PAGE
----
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# Introduction to Calculated Attributes

Calculated attributes are attributes which are derived from other attributes based on a formula. A formula is a collection of one to many functions applied on one to many attributes.

Calculated attribute formulas are entered in the formula area (WPAS 4.6) of attribute editor after selecting "calculated" from the attribute type list. You can use existing attributes or

When creating a formula it is always a good practice to think what you need to be calculated and the required input from user to produce the result. Calculated Attribute Functions page provides the list of functions available for
calculations.

For example, the following formula calculates net present value (NPV) of an investment based on a discount rate.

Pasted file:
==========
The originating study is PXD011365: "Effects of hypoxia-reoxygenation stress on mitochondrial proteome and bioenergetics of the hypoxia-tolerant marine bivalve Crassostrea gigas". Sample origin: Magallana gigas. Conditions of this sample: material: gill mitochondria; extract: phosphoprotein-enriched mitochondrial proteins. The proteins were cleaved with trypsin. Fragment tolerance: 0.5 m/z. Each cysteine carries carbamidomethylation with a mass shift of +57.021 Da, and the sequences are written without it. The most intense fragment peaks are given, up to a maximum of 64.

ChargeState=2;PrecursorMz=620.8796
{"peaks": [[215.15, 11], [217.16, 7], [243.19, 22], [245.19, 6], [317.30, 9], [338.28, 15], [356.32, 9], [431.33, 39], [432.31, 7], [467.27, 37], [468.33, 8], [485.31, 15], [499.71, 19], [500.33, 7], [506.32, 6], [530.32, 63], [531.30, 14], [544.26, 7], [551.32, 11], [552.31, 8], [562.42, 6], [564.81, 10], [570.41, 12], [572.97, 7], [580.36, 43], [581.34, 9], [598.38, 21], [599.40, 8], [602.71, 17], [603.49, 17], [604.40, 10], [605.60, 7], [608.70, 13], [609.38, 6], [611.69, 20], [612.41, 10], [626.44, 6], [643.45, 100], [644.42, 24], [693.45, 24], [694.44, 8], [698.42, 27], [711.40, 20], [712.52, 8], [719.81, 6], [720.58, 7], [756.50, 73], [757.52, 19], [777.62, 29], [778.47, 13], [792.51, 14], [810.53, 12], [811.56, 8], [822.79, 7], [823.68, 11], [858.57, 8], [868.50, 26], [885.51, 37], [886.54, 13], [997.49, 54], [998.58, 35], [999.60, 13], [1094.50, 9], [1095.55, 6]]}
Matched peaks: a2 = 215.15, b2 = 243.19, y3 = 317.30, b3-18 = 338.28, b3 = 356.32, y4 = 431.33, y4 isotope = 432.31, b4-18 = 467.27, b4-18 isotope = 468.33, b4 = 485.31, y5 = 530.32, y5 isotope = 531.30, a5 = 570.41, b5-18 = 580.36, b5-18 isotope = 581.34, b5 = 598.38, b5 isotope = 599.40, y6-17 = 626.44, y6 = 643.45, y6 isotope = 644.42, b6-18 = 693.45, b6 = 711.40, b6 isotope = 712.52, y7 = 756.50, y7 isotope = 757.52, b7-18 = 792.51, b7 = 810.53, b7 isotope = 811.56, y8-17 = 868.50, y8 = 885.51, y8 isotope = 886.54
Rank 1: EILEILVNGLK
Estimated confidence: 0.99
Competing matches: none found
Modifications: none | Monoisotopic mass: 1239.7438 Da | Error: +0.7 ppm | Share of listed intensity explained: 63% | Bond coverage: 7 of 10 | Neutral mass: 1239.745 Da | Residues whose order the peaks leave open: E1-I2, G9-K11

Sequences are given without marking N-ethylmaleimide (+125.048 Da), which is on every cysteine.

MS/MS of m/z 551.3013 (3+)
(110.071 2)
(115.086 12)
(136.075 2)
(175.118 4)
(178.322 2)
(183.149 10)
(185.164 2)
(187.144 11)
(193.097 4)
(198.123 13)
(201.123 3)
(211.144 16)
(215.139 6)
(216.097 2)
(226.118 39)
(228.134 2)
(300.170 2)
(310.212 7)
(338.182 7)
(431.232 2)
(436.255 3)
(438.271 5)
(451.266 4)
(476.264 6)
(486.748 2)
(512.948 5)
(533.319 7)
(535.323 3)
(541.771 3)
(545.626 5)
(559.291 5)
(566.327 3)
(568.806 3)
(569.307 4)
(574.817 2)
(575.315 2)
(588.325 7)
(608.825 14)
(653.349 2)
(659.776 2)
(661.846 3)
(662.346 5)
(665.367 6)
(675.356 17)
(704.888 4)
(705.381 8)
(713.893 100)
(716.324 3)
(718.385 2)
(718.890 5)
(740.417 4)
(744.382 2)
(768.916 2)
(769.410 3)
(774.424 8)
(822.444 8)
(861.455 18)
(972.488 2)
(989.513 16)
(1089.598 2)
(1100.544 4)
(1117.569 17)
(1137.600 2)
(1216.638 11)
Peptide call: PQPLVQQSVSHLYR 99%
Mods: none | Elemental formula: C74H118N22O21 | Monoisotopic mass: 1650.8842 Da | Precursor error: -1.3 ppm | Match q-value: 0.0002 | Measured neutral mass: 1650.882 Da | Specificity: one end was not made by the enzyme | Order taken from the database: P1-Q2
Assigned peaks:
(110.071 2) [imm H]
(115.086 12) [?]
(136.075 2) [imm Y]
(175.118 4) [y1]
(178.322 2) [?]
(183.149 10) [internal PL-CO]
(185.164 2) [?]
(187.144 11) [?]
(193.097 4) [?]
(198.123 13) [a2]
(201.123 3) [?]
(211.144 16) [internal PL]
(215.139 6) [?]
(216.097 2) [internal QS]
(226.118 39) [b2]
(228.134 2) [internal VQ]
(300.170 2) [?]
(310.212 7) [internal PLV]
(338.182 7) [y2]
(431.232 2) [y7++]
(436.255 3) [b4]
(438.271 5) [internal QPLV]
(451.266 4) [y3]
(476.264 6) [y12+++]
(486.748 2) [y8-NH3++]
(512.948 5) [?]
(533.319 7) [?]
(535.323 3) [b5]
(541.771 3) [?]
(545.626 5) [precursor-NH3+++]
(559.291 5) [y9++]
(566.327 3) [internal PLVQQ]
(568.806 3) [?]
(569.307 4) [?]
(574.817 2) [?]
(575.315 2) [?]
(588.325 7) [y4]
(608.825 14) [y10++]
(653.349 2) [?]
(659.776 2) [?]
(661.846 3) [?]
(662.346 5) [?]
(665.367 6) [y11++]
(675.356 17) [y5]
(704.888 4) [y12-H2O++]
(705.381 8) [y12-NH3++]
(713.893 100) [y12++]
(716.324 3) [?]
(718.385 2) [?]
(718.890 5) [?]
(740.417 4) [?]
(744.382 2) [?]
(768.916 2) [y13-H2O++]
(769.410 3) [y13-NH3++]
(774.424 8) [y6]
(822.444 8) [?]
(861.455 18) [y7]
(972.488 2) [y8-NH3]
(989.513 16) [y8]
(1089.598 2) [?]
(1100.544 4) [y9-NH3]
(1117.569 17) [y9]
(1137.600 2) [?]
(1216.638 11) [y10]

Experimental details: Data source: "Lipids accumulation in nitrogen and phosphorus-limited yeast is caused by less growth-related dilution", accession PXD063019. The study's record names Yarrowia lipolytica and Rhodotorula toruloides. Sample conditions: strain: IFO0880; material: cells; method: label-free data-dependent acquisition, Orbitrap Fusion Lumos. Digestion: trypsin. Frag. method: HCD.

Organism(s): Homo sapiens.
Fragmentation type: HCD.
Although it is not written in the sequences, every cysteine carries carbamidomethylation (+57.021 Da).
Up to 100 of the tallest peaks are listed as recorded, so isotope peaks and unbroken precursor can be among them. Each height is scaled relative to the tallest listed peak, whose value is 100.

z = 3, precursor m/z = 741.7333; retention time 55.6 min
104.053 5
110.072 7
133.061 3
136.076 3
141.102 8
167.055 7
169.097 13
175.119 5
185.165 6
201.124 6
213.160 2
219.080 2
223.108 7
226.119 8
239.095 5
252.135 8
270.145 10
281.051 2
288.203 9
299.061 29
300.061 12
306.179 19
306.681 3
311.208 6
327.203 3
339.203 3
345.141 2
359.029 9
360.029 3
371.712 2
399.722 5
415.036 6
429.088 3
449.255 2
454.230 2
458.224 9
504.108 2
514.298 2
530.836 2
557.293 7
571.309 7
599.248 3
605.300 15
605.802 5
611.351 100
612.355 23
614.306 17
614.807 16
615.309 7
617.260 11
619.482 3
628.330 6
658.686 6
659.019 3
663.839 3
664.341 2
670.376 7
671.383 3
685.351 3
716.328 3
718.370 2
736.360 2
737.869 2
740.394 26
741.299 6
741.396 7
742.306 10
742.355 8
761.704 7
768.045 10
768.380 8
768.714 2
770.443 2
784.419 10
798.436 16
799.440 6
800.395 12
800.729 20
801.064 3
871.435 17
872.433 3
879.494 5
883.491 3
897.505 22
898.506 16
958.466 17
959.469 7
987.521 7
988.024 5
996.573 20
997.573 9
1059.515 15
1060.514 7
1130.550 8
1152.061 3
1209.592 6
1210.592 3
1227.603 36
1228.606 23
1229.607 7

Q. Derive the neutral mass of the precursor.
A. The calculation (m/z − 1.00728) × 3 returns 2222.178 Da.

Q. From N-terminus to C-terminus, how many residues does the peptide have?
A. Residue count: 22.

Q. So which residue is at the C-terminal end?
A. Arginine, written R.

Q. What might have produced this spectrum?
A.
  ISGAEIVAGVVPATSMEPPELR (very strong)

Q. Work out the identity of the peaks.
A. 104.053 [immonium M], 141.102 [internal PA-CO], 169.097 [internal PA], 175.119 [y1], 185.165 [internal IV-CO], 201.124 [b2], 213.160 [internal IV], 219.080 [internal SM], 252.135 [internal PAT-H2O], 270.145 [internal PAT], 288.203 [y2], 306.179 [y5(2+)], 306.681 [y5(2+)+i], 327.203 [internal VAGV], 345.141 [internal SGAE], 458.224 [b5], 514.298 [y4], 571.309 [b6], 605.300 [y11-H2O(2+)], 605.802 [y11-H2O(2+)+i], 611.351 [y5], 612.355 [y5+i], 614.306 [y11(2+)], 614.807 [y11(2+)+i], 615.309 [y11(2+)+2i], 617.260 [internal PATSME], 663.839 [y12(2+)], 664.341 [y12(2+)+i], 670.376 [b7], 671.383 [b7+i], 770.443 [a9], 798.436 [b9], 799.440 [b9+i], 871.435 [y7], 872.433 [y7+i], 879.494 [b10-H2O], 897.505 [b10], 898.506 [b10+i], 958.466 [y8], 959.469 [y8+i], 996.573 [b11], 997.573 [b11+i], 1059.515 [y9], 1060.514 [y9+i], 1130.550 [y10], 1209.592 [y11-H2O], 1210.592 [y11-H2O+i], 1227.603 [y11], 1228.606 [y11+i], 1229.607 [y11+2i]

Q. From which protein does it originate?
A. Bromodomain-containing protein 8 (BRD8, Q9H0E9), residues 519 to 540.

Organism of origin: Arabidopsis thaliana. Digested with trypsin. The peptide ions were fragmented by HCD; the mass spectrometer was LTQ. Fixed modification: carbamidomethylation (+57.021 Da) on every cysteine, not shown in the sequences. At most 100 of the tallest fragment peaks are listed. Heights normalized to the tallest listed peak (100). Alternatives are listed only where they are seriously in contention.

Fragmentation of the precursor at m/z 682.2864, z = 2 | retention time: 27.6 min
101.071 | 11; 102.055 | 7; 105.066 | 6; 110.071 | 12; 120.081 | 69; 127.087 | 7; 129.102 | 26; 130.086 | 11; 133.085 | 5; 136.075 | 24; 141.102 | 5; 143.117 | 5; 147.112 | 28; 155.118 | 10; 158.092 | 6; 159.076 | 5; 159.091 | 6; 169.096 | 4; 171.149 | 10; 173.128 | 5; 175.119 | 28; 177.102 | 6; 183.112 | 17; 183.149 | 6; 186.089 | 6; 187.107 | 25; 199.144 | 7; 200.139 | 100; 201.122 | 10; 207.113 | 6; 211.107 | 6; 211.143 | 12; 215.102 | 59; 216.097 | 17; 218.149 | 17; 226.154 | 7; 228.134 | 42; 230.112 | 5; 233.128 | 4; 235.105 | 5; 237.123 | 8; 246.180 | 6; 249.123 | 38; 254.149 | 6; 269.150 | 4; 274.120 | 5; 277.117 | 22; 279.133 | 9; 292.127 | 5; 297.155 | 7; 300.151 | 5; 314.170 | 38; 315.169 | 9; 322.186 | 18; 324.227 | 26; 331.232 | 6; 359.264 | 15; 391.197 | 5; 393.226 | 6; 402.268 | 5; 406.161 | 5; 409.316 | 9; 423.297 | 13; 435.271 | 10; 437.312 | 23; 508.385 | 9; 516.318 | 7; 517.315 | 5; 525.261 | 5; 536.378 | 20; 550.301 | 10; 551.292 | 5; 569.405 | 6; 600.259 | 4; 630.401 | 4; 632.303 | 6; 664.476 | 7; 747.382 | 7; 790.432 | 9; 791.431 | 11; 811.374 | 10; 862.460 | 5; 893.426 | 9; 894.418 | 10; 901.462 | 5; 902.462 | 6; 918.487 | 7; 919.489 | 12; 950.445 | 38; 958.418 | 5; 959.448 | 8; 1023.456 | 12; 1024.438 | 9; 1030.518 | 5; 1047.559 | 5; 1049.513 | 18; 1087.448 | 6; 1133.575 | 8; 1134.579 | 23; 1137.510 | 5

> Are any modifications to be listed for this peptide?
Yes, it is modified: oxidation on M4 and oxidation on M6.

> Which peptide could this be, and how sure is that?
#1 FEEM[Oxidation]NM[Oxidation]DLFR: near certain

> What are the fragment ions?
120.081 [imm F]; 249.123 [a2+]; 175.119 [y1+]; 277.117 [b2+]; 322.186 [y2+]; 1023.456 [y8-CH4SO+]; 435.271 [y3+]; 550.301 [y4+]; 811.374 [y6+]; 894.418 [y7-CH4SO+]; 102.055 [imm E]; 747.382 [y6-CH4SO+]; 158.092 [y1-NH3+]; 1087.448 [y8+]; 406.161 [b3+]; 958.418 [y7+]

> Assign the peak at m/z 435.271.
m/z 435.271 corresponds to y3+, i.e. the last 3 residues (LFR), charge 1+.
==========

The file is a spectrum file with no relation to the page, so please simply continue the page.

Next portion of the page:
`NPV(!#ent_npv_discount_rate#, !#ent_npv_year_1_cashflow#,!#ent_npv_year_2_cashflow#, !#ent_npv_year_3_cashflow#, !#ent_npv_year_4_cashflow#, !#ent_npv_year_5_cashflow#)+ !#ent_npv_initial_investment#`

To be able to create this formula, we need to provide parameters defined in function parameter definition: `NPV(discount_rate, value1, [value2, ... value_n])`

Based on the NPV function parameters, we need:

• Initial Investment (decimal)

• Annual discount rate (decimal)

• The returns in every year starting from the first year

In the example, we calculated the NPV value in for a 5 year term, so we added 5 additional decimal text attributes, each one representing the cash flow of the corresponding year.

Once defined calculated attributes are no different than other attribute types. Calculated attributes can be used in submit form layouts to provide realtime calculation results or in view layouts
to display precalculated results. When used in form layouts, the form elements containing calculated fields are read only.

All formulas used in the calculated attributes are hidden from users to protect sensitive formulas from public eye. Calculations are processed in the server-side and then displayed to users. If
you need to show your formulas, you can provide the formula on your page containing the view or form shorcode.

For additional examples, check out Microsoft's page for Excel functions.